As we enter the month of November, we should consider the importance of remembering and praying for the dead. We begin with two notable liturgical celebrations--All Saints and All Souls days. St. Paul reminds us ". . . Our citizenship is in heaven, and from it we also await a savior, the Lord Jesus Christ." (Phil. 3:20)
Saints are destined for heaven. Once their lives are finished on earth they will spend eternity enjoying the Beatific Vision--the "Face" of God--in God's time and according to God's plan. Many saints will not be officially canonized and placed on the church calendar. However, the Solemnity of All Saints reminds us of all those intercessors in heaven closely united with God who pray for us. (see Catechism of the Catholic Church, 956) Where they have gone, we hope to follow someday. They have been called the Church Triumphant. Just as we may ask a friend here on earth to say a prayer for us, we can ask the saints in heaven to pray to God for us. Once they reach heaven, they no longer need our prayers but they can certainly pray and make intercession on our behalf.
While we may hope that our deceased relatives and friends are in heaven, we do not have that absolute certainty simply because of our hoping or desiring it to be so. While our Christian funerals are meant to strengthen our hope in eternal life, they are not meant to be canonizations. Only God knows the ultimate destiny of any soul as he alone knows the disposition of the person when he or she dies. Did the person die in the state of grace or not? We can only hope and pray. We should pray.
Still, we can take great consolation if a person receives the last rites of the church-- the sacraments of Penance and Reconciliation, the Holy Eucharist and the Anointing of the Sick. I remind people constantly that the sacraments are for the living and we should not wait until a person dies (if at all possible) to call for the priest. If the person is homebound, elderly, on hospice, in the hospital, terminally ill, etc. let the priest know so that a pastoral visit can be arranged. Moreover, we should all try to be living continually in the state of grace and not be conscious of any mortal or serious sin. The sacrament of Penance and Reconciliation (confession) is the ordinary means that we have to keep the fullness of God's life (grace) alive in us. God's mercy will be given if we but ask for it!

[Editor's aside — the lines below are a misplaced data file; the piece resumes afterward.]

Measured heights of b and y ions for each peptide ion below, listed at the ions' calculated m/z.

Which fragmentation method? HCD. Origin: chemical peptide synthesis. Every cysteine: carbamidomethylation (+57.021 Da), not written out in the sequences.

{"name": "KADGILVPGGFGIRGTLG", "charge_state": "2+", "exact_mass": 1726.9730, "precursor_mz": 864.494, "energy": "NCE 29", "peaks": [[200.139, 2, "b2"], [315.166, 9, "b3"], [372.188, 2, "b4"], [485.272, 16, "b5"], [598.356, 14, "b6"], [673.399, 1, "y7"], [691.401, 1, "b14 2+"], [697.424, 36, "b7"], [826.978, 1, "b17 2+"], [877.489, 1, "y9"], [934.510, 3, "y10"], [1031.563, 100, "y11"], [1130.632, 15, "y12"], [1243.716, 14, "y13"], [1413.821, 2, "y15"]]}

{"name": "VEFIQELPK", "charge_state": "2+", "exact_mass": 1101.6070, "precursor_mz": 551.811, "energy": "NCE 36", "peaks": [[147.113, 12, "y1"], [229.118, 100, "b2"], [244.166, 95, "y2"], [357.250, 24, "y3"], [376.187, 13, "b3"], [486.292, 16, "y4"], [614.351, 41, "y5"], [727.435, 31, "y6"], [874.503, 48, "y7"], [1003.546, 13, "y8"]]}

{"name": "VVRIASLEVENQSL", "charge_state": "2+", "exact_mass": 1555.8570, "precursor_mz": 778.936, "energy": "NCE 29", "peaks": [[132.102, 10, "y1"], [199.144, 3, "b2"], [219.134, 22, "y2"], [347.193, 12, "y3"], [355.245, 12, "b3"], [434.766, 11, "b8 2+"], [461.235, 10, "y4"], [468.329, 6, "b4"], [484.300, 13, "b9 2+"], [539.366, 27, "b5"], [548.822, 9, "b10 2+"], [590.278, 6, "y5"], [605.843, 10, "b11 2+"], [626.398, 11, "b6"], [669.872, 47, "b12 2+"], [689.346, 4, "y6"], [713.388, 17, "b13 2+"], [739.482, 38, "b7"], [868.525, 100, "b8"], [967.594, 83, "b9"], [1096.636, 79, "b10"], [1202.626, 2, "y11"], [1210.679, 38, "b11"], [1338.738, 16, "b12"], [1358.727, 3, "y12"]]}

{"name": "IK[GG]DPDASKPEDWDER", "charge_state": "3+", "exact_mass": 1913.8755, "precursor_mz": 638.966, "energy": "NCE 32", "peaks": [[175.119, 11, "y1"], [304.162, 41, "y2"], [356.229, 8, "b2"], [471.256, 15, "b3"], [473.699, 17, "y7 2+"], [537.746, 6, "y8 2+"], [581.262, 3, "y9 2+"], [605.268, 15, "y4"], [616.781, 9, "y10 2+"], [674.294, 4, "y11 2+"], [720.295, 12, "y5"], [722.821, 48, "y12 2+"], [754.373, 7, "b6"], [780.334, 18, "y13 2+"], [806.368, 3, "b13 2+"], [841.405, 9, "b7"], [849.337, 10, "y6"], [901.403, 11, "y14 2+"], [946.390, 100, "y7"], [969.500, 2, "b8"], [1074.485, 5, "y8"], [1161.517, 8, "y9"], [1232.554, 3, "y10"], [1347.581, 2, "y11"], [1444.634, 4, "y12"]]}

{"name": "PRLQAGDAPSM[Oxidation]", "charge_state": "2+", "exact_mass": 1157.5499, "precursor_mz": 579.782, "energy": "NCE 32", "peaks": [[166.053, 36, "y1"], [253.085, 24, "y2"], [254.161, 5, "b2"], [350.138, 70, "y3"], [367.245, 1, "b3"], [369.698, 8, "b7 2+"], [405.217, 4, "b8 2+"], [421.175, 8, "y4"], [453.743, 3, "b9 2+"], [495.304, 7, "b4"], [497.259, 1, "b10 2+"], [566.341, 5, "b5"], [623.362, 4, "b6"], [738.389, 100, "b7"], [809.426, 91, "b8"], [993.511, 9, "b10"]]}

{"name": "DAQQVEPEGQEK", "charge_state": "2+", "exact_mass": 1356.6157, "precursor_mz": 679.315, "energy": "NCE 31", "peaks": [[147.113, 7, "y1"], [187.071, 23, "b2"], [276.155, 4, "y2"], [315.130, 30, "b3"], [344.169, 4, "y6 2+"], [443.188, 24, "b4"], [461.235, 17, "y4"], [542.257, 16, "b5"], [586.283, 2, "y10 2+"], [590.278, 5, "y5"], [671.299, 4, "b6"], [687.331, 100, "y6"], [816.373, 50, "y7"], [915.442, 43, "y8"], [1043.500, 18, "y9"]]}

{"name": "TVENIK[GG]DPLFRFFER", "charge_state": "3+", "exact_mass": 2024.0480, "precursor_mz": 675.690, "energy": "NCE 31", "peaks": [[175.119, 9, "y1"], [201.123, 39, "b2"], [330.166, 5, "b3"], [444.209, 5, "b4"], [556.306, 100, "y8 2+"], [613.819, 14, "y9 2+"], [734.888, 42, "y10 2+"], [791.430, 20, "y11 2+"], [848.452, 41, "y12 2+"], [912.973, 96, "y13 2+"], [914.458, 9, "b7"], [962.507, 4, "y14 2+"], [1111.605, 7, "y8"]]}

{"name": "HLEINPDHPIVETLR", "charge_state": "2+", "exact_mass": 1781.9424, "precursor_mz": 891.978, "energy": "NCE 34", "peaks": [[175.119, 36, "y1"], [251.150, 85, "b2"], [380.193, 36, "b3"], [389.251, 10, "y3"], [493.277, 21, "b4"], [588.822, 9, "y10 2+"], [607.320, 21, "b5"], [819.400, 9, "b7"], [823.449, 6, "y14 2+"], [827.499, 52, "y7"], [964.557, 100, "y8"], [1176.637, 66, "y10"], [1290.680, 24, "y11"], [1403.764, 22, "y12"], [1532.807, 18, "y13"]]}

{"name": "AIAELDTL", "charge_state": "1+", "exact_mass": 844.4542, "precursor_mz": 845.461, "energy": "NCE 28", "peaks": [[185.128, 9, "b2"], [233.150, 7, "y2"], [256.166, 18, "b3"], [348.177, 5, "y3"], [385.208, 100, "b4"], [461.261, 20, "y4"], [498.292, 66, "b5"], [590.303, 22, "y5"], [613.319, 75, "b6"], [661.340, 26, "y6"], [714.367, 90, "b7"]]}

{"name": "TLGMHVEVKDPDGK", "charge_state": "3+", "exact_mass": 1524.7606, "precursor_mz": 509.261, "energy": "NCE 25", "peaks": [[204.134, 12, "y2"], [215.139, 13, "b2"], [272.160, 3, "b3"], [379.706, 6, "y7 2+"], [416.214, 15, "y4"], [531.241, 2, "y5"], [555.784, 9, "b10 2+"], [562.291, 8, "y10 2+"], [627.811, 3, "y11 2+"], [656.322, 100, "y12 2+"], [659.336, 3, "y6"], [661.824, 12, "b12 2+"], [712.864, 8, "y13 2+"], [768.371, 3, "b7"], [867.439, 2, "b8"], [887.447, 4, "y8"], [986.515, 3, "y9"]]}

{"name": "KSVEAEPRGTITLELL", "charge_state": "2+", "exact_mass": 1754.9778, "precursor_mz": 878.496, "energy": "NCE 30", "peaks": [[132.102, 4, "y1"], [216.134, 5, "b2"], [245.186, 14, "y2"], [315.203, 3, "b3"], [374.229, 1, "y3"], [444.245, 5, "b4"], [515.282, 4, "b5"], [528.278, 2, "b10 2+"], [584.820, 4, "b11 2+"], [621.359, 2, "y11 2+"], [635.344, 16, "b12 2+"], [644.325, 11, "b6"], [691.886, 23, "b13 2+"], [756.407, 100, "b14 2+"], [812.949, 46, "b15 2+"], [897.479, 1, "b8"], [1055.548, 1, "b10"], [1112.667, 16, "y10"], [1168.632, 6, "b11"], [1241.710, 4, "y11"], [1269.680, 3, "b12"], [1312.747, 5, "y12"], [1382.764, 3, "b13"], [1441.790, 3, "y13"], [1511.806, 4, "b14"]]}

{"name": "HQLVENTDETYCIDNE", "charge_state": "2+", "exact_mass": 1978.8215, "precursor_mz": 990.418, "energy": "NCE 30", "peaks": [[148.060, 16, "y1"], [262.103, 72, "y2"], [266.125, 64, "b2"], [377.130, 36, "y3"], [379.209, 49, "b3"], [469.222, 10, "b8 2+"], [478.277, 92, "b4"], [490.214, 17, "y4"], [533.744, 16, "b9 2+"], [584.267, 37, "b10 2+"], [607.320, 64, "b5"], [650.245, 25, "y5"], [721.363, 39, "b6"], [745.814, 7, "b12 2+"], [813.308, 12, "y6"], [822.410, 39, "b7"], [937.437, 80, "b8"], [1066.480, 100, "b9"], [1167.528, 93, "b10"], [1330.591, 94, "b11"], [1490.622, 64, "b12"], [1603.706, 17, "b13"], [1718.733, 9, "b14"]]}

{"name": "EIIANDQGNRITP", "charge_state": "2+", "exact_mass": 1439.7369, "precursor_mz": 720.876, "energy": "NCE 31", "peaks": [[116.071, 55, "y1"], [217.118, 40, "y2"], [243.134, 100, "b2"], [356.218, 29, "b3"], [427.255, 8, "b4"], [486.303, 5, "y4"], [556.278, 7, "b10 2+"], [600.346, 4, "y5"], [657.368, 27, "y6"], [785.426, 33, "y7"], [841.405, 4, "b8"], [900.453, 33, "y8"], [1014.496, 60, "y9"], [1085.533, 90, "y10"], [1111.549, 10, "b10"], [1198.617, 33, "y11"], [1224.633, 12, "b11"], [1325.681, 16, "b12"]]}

All Souls Day reminds us that we should pray for the dead. Our prayers can help them if they are in a state of purification that we call purgatory. Remember that if someone is in heaven, they do not need our prayers. If they die not in the state of grace, being unrepentant, obstinate, and alienated from God--thus being in a state of hell or eternal separation from God--our prayers cannot help them. Church teaching encourages us to pray and to offer Mass for the dead. The greatest spiritual gift that we can give to our deceased loved ones is to have a Mass offered for them. The Catholic Mass is a re-presentation of the offering of Jesus himself on the cross. We have no better intercessor with the Father than Jesus who suffered and died for us.
Souls in purgatory, in a state of cleansing or purification--what I like to refer to as the fringes of heaven--can pray for us as we can assist them on their eventual journey to heaven. They have been referred to as the Church Suffering, in regard to their temporarily being kept from the fullness of heaven.
Finally, members of the Church on earth are saints-in-potential. As baptized Christians, part of the Body of Christ, while we are alive in Christ Jesus, our ultimate destiny is heaven. Only our choice to sin gravely, to put ourselves out of the state of God's life, His grace, will keep us from that path. We are the Church Militant, currently battling sin and evil. "So then you are no longer strangers and sojourners, but you are fellow citizens with the holy ones [saints] and members of the household of God. . . ." (Eph. 2:19)
May we live up to our calling!
Fr. Ed Namiotka